In the fight against human trafficking and slavery, journalists have lately been shedding a glaring spotlight on the abuses and practices surrounding the global fishing industry and trade. What happens in one region does not exist there alone. It spreads across oceans and continents, making so many more people culpable and unwitting participants in the cruelty. Last year, The Guardian.
A guest post by SOLD’s intern, Bunty Drewitt, reflecting on what she has learned during her tenure with us. As I approach the last days of my internship at SOLD, I have begun to reflect on my work here and draw some conclusions. My main assignment at SOLD was to help SOLD prepare to enter the research world of human.
Dream is aptly named, for among our students, she is the one who has dared to dream the biggest. When I first started working with SOLD in 2011, I asked all the students what they wanted to be when they grew up. Almost all of them said either teacher or nurse, and the lack of variety in their response showed.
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As many of you may remember, one of our former SOLD scholarship students, despite lack of citizenship, went on to break down all barriers to pursue his dream. After years of effort, at the age of just 26, he got not only citizenship but also a degree in law! He has recently just passed the Thai bar exam. We’ve asked.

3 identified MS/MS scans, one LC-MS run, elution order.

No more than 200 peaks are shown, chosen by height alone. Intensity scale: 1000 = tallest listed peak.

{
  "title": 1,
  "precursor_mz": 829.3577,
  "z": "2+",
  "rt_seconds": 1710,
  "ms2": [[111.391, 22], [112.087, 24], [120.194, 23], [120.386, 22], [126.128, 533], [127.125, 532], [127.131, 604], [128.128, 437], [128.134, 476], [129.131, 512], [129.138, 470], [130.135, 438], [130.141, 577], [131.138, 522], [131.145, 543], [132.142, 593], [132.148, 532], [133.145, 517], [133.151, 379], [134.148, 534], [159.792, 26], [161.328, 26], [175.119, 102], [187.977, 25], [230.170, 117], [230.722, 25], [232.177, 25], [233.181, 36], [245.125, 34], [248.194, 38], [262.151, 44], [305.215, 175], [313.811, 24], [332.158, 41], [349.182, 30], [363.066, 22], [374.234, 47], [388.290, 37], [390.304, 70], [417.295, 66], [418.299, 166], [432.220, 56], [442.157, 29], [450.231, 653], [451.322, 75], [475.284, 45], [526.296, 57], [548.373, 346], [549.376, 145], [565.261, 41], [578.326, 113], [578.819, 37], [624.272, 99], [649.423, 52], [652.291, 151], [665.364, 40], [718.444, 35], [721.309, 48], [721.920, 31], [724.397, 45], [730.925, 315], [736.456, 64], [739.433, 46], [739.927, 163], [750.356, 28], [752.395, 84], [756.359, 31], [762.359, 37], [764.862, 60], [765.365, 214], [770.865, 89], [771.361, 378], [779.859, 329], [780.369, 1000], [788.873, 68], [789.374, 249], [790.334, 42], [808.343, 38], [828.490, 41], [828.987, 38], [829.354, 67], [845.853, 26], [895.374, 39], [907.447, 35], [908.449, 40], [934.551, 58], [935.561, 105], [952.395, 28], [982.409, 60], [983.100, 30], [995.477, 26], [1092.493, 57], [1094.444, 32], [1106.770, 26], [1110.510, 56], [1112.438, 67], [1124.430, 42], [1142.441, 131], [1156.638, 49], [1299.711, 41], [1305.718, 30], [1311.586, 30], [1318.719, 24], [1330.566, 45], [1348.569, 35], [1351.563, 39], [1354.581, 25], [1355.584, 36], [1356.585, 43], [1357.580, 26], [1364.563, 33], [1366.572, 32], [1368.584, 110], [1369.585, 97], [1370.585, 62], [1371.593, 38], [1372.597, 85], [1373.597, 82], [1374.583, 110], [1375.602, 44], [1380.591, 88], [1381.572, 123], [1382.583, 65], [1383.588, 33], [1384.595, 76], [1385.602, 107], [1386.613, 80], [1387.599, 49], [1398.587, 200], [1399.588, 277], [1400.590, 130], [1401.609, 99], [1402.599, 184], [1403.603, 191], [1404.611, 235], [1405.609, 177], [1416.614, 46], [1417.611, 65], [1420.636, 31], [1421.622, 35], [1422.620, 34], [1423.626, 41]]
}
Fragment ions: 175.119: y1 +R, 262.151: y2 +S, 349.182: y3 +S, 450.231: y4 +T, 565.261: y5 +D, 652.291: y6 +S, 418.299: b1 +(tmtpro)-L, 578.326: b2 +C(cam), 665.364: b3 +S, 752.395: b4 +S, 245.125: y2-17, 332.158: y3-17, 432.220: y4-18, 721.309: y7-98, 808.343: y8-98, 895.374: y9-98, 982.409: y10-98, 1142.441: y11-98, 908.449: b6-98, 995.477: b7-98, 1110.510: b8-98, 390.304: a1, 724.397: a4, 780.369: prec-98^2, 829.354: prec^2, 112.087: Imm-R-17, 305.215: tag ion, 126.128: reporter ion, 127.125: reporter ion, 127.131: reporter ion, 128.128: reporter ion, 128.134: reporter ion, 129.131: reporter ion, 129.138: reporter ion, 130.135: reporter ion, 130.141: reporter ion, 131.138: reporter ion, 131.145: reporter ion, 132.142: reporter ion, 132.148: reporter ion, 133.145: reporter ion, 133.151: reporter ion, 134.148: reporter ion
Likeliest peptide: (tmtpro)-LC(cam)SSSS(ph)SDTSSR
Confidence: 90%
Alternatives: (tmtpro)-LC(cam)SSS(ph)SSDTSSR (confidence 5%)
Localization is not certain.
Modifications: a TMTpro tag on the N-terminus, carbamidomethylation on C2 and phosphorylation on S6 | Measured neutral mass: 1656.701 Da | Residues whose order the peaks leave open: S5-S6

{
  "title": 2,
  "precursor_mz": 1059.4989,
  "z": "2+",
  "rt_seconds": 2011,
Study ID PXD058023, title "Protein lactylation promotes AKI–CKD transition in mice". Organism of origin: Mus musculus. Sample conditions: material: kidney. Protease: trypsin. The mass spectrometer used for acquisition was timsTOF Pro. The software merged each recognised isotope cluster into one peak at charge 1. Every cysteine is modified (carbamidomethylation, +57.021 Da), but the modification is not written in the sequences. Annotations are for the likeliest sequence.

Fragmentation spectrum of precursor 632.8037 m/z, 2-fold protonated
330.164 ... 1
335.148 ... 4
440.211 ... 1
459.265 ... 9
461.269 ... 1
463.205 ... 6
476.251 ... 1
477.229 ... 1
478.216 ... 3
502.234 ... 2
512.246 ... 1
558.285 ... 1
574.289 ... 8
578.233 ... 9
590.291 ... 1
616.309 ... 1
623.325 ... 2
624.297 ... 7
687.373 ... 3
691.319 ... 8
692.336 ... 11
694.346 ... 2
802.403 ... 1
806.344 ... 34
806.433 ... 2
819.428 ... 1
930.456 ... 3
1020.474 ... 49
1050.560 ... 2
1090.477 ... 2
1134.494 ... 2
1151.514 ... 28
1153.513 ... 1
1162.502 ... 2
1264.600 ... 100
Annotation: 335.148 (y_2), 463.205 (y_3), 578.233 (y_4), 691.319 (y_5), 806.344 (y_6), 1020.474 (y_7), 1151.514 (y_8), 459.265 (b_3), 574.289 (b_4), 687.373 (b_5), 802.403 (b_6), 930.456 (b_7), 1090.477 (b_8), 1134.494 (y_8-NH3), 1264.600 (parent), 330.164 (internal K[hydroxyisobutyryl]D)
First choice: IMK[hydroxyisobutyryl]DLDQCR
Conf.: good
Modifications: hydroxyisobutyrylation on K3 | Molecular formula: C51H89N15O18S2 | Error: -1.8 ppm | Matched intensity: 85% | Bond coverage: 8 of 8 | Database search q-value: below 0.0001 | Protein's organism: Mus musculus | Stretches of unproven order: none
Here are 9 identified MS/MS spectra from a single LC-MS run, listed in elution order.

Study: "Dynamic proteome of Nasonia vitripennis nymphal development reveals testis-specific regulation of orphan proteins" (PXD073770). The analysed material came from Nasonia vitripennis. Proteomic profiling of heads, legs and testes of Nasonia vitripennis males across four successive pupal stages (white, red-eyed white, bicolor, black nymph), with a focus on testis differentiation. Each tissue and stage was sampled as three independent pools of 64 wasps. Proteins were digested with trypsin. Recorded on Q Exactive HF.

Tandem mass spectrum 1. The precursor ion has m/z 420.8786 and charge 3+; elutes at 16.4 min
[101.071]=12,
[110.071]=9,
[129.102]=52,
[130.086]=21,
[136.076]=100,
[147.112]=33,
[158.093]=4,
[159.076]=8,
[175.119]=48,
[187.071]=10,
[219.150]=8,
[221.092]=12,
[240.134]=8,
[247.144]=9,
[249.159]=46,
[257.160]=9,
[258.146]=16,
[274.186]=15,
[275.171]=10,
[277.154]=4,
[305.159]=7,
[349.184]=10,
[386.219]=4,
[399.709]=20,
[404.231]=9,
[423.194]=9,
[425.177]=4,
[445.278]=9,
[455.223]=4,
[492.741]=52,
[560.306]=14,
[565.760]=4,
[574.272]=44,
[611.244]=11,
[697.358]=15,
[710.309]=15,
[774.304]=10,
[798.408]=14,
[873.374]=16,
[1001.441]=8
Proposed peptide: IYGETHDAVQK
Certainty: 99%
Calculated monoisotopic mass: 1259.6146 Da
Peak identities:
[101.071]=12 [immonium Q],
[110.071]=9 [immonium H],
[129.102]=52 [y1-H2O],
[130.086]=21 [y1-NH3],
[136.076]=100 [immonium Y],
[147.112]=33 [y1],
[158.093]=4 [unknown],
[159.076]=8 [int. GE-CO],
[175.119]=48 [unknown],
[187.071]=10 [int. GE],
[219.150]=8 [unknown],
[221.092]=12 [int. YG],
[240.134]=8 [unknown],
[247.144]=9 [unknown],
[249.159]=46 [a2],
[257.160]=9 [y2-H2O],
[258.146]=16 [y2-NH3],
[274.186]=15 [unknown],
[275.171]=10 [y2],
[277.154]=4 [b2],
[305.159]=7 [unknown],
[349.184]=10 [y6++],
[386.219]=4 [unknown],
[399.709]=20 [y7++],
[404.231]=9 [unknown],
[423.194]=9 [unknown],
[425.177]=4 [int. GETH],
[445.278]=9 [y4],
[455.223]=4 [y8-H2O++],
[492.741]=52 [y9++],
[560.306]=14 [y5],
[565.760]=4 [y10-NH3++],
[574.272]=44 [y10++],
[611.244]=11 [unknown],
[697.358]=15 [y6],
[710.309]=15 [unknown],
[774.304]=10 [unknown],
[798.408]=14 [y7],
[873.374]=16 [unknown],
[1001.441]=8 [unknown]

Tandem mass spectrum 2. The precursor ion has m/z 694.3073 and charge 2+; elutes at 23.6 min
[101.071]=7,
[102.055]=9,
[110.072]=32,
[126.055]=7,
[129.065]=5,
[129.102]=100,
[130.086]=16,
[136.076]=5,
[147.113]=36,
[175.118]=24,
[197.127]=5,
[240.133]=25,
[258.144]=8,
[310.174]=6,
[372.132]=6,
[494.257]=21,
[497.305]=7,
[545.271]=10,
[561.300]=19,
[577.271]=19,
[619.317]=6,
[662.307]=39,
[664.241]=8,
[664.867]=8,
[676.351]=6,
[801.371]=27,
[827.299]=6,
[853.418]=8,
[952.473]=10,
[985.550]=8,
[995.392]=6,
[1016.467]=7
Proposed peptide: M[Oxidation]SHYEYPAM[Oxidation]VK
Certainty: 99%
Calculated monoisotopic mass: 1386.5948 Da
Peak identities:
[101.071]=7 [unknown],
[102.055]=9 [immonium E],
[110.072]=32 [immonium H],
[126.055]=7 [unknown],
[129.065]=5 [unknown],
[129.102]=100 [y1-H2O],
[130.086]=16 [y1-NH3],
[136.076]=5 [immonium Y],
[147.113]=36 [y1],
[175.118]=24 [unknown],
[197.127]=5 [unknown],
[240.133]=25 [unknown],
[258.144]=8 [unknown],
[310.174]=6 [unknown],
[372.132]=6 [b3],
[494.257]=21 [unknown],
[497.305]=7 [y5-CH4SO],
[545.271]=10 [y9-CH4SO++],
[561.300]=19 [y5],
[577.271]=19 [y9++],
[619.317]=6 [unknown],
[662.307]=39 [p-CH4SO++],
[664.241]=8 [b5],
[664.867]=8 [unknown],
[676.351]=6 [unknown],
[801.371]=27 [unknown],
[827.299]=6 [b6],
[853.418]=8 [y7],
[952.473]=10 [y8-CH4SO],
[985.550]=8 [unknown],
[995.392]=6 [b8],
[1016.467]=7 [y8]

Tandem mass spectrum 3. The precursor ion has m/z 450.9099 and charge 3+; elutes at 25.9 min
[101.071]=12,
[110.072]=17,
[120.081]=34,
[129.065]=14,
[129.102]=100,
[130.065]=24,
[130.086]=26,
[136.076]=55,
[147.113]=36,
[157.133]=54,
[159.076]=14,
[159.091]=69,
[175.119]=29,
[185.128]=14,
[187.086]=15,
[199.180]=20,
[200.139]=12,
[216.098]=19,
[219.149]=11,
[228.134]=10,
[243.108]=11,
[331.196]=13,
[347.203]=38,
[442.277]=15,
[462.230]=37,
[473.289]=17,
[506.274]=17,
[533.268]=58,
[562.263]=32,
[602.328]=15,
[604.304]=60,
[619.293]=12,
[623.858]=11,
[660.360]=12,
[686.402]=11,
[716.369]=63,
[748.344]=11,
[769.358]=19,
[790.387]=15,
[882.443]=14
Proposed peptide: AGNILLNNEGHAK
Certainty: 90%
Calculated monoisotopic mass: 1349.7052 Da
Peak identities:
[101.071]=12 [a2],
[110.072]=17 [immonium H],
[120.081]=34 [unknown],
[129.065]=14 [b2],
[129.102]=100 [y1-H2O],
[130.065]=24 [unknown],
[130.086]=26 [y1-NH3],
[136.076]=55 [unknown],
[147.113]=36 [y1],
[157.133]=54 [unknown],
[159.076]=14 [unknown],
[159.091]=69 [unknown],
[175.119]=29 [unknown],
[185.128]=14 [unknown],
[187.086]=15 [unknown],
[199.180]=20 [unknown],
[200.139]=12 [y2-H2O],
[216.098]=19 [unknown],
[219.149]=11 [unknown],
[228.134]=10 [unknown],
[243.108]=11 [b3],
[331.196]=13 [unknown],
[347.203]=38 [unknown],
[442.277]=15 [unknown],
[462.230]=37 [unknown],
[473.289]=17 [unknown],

Ang* is one of those teenagers caught in-between. Of her closest friends, one or two have always been the star students determined to break out of their small town mold. Some others have flirted the line of disaster and, through their influence, threaten to pull Ang with them. Through her life, Ang has fought physical difficulties and learning challenges. She.
Photo credit: szefei/Shutterstock Imagine you are a subsistence level farmer living in a rural village more than an hour’s drive away from the nearest city of any notable size. You grow tamarind and collect recyclables to sell on the side for the money to buy a few more meals. You have less than six years of schooling, which is more.
While poverty, lack of education, lack of citizenship status, and other aspects of family history are among the most important “hard” reasons why trafficking happens and to whom, a culture of undervaluing women is often cited as one of the most important “soft” reasons — and thus one of the most amorphous, difficult to pin down, and resistant to change..
Please help us expand our reach and meet the demands of trafficking prevention! When The SOLD Project began in 2008, we were working really deep on the ground level in a remote village in Northern Thailand, helping students continue their education at the local elementary schools, to which they could bike from their homes in the village. Today, our reach.
Laughter echoes through the doors, music thumps in the background, smiles and wais greet me as I step into the classroom. This select group of elite students waits patiently as we set up for my Powerpoint presentation while many others mill around and play outdoors. When I ask for volunteers, hands shoot up in the air. When I ask them.